#904: Kaage’s Early Edition

March 21st, 2018

Picture two man-sized boxes on a darkened corner.

One box is almost a shed, light-toned and covered in siding, like a home in one of the suburbs just a few blocks to the north. There’s a plaque on one side honoring a familial doyenne and a banner on the streetside paying tribute to a long-gone anniversary.

The other box was propped half open, like a grade-school diorama. A chest-high stack of newspapers on a stool fronts a spread of magazines ranging from local dining to muscle car to naked lady.

Approaching the second box brought a visitor from the first. A man sauntered out of the shed with an old Chicago Tribune newsboy apron cinched around his waist.

“This the place that’s been here like a hundred years?” I asked.

“Yep, 75 years. I’m third-generation,” the man said, looking at me expectantly.

It took a beat too long to realize my wonder and amazement was a trifle rude.

“Tribune, please,” I replied, letting the man get back to his daily duties.

Over the newsboy apron hung a belt-mounted coin dispenser, one of those nickel-plated money changers Metra conductors use to shunk out the proper pennies, nickels and dimes at a moment’s notice. The stars and stripes brim of a patriotic baseball cap peeked out from under a hoodie.

The man was skinny with some gray stubble on his face and eyes that, for lack of a better word, twinkled in the streetlamp light. It was because of his smile. Not a smile that reached his lips but an eye-smile, like the dad in “Danny the Champion of the World.”

He had been there since four in the morning and he was eye-smiling. He goes there seven a week, 365 a year in wind, rain or bone-snap cold and he was still smiling with his eyes.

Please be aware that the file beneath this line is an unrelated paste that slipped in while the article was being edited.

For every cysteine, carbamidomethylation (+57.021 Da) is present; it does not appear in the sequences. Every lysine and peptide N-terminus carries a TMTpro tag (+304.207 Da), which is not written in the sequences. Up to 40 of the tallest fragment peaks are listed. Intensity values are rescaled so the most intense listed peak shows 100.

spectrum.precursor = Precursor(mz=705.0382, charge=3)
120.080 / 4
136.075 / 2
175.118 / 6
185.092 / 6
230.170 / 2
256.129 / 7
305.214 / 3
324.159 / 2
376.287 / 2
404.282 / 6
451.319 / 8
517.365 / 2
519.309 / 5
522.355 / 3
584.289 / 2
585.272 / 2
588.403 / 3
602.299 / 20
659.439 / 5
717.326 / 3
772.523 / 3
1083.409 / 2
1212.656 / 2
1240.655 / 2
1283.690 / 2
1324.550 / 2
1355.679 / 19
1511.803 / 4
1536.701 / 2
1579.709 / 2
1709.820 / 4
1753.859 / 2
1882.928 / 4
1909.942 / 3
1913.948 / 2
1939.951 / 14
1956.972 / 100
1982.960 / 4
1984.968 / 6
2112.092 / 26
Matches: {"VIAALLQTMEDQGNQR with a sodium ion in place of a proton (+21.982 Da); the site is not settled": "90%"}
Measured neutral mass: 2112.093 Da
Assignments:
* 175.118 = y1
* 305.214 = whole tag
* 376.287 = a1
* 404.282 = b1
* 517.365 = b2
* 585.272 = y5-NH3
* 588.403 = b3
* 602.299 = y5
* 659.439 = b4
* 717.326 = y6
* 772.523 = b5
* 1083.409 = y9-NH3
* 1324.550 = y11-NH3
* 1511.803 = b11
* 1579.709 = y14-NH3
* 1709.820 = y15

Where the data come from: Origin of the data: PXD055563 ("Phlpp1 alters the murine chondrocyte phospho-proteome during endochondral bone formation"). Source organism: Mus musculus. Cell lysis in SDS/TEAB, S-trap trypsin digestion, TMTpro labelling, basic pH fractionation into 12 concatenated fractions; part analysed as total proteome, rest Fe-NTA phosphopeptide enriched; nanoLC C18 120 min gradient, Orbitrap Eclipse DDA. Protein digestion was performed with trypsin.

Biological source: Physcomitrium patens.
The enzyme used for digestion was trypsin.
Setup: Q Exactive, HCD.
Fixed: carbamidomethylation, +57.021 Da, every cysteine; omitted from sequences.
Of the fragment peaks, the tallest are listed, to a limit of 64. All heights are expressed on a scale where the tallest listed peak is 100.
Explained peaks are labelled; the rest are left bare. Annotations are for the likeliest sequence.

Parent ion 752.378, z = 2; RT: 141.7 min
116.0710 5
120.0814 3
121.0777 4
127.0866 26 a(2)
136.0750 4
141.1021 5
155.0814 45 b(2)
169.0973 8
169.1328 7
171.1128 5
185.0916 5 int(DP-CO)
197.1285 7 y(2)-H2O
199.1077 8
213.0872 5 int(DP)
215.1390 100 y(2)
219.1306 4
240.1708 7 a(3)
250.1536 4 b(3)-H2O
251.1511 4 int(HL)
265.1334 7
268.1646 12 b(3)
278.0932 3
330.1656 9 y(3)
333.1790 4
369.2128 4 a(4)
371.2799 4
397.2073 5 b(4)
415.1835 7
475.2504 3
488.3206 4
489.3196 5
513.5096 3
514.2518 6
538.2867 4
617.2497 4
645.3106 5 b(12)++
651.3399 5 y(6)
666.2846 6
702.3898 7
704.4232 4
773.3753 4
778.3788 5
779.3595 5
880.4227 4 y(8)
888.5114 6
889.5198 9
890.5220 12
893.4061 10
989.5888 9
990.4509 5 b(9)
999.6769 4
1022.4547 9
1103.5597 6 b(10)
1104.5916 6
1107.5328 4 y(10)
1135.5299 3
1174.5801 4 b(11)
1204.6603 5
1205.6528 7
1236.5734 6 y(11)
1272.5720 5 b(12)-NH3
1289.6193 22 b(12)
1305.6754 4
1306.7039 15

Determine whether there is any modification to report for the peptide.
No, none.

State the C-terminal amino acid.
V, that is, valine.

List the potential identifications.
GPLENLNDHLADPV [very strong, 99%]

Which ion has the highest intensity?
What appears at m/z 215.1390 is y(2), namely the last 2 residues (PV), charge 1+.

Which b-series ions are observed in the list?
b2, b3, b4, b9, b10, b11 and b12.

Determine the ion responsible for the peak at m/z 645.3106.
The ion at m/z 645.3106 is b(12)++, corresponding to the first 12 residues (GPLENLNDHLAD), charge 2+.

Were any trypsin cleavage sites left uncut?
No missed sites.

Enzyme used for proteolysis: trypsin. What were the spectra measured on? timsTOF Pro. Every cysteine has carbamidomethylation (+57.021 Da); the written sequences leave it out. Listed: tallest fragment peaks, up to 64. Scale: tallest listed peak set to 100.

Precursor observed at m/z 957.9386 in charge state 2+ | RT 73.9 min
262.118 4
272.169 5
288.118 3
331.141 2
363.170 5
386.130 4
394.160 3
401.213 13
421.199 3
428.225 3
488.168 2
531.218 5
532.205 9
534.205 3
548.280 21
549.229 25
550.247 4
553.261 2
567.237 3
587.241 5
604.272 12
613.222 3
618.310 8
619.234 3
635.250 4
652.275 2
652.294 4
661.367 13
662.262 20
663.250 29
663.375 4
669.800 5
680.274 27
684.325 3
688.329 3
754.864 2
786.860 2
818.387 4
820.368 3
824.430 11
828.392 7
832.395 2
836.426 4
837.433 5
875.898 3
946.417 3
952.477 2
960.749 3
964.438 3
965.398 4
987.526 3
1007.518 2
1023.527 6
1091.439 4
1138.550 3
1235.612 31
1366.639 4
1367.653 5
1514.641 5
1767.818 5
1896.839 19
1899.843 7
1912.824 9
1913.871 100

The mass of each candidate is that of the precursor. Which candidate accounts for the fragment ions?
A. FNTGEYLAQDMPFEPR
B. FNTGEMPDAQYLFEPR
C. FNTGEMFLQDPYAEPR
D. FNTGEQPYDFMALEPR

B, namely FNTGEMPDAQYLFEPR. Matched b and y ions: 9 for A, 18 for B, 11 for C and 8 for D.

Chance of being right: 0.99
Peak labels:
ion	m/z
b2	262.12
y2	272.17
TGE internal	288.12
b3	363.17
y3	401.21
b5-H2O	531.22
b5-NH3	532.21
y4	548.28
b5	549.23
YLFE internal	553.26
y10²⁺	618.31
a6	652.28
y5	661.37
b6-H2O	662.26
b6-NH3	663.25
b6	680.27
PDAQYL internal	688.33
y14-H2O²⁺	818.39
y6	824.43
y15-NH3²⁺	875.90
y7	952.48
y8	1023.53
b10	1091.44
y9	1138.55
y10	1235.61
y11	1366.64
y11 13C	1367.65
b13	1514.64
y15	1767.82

Mike Kaage has worked at his family newsstand “since I was a kid. All through grade school, high school, then I became a partner,” he told me as he grabbed a paper off the stack and a local dining magazine I added to the order at the last minute. His grandfather bought the newsstand in 1943 for $100, according to a Chicago Tribune article from 2009.

The family gets written about a lot. The newsstand is an oddity and a near-lone survivor, a love letter to the printed word and the heyday of newspaper journalism. Reporters love that sort of thing.

Mike Kaage loves it too.

“Yeah, I got 25 years to go,” he says of the stand’s future. “I’ll be 86 then and that’s when my dad got out of this.”

“Is he still…” I said, letting context find the next word.

“He’s still kicking,” Kaage said, understanding. His eye-smile flicked to a mouth one as he joked, “Not too high though.”

A black pick-up truck idled to the curb. Kaage wordlessly grabbed the proper paper and extended it to the darkness of the cab, plucking a bill from the hand that extended out.

“Mornin’, Ray,” Kaage said.

I didn’t hear if the pick-up’s invisible driver said anything back.

Even in the dark, the far-far-far North Side neighborhood of Edison Park is lovely. Toss a pebble to the suburbs, drop a dime at the local bars, restaurants and comfortable-feeling diners. The locals know the newsstand, even named the corner of Northwest Highway and Oliphant in its honor. The shed and news-soaked diorama are legend, mainstay and sidestep en route to the Metra.

Newsstands across the city vanished and the papers that filled them keep threatening to, but these man-sized boxes on a pre-dawn corner linger.

Paper and a local dining magazine now in my clutch, Mike and I smiled eye smiles, traded names and shook hands.

“You new to the ‘hood?” he asked, his tone betraying two assumptions that won’t come across in words. I’ll translate.

He assumed I was from the community because the stand’s only purpose was feeding its people information. And he thought I must be a recent transplant. Because how could anyone live here and not be a familiar smile at the Kaage Newsstand?

Newsboys meet pressmen

Pressmen meet shooters

Shooters meet ed boards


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You are currently reading #904: Kaage’s Early Edition by Paul Dailing at 1,001 Chicago Afternoons.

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